Argentina: Healthcare Workers Strike Spreads and Winning Ground

Healthcare workers in Argentina’s Neuquén province are continuing protests and strikes in a struggle that is inspiring workers throughout the county to fight back against their plummeting standard of living and their union bureaucracies’ weak attempts at appeasing them.

Both the economic and the healthcare crisis are hammering working people in Argentina. Prices rose 53.8 percent in 2019, the highest rate since the 1991 economic crisis, and this year the country is again expecting 46% inflation. The 2020 data marked the 16th consecutive year of a double-digit inflation rate, and the 11th consecutive year with a rate above 20 percent.

While the union bureaucracies (the UPCN and the ATE, both public sector unions) negotiated a 14 percent wage increase, the workers in their assemblies rejected this agreement outright and refused to go back to work, and held out for a real wage increase given the high inflation: a 50 percent raise given out in stages over 2021. Fortunately, the workers have their own democratic assemblies, and one’s that include workers of different sectors in healthcare, allowing them to make their own decisions rather than be stymied by their union leaders. So far in their fight they blocked 26 roads with their picket lines, paralyzing the oil industry, the main productive activity of the province of Vacas Muertas.

Today, May 5th, they are protesting the punitive action of the government against activists in a demonstration at the doors of the provincial capital’s administrative building (CAM), demanding an end to fines and persecution.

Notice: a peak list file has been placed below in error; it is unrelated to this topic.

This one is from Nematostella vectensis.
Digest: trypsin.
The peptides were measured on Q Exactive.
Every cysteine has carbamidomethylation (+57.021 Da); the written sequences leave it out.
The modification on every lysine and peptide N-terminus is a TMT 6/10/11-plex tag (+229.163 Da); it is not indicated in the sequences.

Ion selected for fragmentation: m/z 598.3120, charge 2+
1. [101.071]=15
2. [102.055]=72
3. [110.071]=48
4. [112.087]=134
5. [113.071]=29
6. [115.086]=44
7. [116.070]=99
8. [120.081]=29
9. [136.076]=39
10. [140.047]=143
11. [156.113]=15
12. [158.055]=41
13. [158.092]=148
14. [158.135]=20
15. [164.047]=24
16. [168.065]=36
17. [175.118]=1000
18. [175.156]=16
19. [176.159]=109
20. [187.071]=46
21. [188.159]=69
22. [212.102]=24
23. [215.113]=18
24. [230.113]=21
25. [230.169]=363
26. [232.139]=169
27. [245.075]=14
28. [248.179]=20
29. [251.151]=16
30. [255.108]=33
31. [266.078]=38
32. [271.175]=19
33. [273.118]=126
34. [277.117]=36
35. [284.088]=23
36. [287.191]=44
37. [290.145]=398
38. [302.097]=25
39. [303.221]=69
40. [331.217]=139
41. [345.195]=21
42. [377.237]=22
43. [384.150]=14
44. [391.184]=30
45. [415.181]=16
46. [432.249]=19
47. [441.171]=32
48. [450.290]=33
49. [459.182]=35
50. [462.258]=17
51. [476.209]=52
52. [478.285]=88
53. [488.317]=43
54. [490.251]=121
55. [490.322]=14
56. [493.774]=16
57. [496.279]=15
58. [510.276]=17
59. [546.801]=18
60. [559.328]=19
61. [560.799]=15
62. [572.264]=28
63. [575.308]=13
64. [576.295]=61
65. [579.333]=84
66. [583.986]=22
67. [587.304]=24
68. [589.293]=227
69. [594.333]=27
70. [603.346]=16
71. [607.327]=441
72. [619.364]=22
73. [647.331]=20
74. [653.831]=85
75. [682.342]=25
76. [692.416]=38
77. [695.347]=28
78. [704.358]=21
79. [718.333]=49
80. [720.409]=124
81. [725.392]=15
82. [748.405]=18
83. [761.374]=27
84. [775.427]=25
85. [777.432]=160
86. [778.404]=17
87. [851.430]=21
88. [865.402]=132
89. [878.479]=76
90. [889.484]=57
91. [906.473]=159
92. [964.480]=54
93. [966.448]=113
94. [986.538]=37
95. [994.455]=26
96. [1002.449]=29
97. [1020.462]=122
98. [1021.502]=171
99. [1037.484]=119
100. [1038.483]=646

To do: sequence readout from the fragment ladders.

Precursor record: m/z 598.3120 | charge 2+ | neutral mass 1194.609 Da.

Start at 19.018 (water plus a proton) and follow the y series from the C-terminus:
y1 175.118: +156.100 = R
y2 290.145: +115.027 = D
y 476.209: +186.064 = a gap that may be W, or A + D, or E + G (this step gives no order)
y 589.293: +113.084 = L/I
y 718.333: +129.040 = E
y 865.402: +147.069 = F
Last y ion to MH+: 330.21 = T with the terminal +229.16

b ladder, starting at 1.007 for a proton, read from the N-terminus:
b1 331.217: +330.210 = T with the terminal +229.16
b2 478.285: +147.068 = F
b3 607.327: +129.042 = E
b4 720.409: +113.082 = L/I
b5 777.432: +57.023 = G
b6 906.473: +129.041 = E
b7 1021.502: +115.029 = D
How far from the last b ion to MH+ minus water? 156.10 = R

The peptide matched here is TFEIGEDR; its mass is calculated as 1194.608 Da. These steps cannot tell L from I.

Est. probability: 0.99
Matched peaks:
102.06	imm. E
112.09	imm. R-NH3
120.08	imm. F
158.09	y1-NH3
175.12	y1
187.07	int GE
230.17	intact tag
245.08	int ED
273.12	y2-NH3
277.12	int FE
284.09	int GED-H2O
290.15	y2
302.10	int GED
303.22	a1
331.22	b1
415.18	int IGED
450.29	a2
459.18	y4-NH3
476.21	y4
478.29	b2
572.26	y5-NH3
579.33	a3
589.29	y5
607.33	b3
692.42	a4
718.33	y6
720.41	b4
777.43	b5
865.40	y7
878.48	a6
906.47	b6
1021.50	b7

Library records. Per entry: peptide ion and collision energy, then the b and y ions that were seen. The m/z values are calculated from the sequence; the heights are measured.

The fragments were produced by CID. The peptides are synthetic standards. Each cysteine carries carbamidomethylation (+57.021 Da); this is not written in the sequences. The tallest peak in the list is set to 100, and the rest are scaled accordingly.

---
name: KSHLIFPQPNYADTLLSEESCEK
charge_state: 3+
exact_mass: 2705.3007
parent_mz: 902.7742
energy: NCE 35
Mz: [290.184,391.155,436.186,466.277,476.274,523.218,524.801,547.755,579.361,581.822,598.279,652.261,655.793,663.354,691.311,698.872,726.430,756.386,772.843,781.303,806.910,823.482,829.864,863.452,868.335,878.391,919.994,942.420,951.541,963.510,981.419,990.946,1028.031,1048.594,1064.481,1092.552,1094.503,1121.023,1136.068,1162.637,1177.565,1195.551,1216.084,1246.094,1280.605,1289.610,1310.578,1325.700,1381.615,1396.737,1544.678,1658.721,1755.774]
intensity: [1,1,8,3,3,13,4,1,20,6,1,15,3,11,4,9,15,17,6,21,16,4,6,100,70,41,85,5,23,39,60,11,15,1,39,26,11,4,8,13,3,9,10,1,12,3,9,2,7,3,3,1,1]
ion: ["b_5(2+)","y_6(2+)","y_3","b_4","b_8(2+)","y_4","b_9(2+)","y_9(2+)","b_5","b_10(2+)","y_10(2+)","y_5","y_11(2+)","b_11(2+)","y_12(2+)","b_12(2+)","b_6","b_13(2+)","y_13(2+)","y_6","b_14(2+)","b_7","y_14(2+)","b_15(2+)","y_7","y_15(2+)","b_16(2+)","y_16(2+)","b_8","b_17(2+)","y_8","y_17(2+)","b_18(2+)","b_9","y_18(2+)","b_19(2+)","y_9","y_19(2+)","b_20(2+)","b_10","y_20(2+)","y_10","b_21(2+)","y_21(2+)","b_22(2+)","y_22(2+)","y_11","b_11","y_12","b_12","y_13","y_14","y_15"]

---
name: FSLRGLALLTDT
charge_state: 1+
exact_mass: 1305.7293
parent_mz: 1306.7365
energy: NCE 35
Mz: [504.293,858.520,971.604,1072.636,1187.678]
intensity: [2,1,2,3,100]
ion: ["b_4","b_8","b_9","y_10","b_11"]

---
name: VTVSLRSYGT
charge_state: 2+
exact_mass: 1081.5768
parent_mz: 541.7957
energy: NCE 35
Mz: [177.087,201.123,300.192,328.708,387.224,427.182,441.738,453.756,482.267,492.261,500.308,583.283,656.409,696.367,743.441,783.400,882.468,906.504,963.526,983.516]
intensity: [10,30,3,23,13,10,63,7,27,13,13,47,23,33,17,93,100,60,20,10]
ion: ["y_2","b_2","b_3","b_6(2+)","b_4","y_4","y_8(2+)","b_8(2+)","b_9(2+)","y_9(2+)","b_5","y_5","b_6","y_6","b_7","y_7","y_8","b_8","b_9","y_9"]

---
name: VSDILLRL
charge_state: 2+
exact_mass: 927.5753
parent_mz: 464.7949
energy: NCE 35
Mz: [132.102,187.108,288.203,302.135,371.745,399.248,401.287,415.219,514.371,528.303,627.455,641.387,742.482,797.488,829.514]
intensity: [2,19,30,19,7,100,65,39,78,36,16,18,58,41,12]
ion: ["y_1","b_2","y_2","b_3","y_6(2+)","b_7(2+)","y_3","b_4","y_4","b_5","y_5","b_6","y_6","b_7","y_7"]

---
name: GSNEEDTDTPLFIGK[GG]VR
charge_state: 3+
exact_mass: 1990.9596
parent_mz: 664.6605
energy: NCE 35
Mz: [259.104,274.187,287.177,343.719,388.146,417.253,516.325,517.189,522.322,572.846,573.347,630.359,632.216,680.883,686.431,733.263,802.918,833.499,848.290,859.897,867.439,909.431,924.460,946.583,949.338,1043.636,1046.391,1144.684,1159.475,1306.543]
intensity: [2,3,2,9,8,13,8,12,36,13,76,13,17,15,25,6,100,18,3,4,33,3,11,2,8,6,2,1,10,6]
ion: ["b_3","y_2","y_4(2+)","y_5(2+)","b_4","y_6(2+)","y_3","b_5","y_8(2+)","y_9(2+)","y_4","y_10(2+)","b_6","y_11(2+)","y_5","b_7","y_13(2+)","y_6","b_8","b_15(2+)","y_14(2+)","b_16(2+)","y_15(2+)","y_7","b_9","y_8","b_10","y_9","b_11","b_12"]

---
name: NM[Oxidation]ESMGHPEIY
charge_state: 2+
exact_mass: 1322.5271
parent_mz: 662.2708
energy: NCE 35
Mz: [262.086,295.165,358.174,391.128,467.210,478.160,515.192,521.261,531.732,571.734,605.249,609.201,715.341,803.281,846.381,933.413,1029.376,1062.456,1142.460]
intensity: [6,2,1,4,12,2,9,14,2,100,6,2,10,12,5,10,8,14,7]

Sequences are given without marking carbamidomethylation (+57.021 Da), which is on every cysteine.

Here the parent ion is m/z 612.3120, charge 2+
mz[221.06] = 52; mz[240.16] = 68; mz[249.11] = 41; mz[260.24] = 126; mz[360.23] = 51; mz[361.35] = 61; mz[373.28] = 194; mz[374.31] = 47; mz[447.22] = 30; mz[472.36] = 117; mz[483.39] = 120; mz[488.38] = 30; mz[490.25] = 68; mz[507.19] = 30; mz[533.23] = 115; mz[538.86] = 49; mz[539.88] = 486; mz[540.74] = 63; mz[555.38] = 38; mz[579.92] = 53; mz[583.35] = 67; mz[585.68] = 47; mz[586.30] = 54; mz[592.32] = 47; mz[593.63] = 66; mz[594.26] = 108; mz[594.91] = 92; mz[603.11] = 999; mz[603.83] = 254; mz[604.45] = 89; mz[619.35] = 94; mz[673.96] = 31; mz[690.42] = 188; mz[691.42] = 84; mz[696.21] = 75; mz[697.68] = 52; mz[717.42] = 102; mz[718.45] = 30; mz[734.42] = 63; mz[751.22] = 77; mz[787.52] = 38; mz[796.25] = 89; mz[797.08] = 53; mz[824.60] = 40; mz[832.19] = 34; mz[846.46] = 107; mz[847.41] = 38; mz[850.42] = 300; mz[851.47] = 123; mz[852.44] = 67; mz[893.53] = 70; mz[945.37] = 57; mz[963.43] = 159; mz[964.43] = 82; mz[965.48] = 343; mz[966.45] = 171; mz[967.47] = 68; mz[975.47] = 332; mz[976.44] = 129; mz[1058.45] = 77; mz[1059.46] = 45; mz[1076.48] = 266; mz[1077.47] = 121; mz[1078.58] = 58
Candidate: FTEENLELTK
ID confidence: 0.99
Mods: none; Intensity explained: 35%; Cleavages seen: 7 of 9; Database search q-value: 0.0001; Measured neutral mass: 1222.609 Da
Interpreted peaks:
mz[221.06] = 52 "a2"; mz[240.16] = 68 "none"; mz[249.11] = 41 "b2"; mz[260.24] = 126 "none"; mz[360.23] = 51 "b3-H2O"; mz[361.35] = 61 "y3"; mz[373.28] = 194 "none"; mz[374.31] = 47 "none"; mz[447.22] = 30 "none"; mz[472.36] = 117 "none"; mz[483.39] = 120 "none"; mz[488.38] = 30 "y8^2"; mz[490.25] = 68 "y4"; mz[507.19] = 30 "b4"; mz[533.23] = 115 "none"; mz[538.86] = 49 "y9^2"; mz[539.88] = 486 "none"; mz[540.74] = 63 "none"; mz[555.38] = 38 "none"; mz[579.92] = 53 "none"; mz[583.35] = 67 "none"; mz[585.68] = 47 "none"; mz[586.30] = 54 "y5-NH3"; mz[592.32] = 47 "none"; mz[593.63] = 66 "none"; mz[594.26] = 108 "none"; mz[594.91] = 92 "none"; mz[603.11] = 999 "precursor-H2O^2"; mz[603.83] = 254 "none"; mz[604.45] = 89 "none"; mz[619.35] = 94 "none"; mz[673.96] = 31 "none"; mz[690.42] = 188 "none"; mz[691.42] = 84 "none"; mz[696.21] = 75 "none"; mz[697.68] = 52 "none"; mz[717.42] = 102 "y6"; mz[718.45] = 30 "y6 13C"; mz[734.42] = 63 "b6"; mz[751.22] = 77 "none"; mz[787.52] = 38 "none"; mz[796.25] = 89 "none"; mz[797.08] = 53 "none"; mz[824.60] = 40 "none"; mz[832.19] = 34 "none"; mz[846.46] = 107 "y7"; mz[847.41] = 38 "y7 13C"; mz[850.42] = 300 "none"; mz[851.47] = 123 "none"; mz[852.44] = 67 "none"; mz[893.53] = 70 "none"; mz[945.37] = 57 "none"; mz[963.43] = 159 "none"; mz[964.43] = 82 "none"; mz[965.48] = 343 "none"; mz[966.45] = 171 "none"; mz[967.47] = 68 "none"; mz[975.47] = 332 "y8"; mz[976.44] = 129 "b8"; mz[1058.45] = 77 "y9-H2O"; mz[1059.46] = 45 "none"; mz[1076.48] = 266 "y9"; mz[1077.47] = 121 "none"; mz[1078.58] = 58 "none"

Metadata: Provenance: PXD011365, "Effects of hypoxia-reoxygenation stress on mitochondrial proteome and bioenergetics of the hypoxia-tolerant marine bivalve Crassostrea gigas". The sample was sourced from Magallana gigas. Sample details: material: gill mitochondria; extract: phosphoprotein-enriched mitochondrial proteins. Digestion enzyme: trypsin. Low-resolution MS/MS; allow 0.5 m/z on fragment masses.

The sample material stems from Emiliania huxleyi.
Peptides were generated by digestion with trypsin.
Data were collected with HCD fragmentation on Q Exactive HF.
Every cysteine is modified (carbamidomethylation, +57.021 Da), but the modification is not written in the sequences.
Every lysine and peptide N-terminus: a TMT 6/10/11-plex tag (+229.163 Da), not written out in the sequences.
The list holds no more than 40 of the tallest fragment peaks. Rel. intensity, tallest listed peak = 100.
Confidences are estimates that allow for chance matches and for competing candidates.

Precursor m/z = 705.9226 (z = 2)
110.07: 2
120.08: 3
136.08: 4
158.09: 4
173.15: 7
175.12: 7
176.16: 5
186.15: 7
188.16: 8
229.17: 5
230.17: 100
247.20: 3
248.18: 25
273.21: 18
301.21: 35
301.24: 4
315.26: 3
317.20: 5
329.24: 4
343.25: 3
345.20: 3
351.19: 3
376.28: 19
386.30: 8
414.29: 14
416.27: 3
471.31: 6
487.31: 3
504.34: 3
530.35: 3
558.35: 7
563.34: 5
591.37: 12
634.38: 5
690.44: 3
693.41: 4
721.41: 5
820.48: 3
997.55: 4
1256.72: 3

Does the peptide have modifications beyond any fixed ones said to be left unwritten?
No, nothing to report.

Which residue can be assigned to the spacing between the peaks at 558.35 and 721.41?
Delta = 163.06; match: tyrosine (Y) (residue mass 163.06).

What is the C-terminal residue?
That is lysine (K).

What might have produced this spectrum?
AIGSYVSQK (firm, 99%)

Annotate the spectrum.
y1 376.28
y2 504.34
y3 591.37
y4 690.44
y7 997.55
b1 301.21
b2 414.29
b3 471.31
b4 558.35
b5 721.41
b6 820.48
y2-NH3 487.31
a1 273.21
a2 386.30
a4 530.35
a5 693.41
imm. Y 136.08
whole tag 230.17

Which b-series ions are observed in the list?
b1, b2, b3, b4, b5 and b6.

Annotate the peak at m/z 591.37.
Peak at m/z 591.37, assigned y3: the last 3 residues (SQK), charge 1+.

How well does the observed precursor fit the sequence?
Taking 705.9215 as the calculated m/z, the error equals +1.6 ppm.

During the massively successful strike, neither the governor nor the national government dared to send the police to the picket lines for the simple reason that the strike of nurses, orderlies, doctors and health personnel of all kinds had a strong popular support. In the final weeks this support became apparent as strikes by the entire state sector of the province, especially teachers but also judicial workers and other public sector workers, raised the specter of a province-wide general strike.

A wind of struggle is blowing through Argentina, and that wind from Chile and Argentina in the south to Colombia in the north (where a general strike and huge mobilization brought down the government’s plan to tax the poor and middle class to pay for the economic crisis – this just as we celebrated May Day) is showing what workers power can look like.

In the U.S. workers need to prepare for this wind to blow north, as this crisis bears down on the whole world. It is the independent assemblies that engage all the workers in the struggle and that have allowed workers in Argentina and elsewhere to reject the deals that their “leaders” make behind their backs. We need our own democratic organizations to wage the struggle under our own control. We saw this in the West Virginia teachers’ strike, and we will see it again!